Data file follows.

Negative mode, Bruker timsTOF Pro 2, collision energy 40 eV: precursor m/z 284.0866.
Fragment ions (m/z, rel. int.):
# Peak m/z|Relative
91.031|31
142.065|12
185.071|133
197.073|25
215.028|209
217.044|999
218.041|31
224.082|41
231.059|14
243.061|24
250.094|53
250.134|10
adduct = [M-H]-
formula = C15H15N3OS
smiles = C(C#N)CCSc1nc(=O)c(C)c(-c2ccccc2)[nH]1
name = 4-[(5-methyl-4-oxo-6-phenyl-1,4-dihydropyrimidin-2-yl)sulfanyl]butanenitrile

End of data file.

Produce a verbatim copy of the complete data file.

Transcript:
Negative mode, Bruker timsTOF Pro 2, collision energy 40 eV: precursor m/z 284.0866.
Fragment ions (m/z, rel. int.):
# Peak m/z|Relative
91.031|31
142.065|12
185.071|133
197.073|25
215.028|209
217.044|999
218.041|31
224.082|41
231.059|14
243.061|24
250.094|53
250.134|10
adduct = [M-H]-
formula = C15H15N3OS
smiles = C(C#N)CCSc1nc(=O)c(C)c(-c2ccccc2)[nH]1
name = 4-[(5-methyl-4-oxo-6-phenyl-1,4-dihydropyrimidin-2-yl)sulfanyl]butanenitrile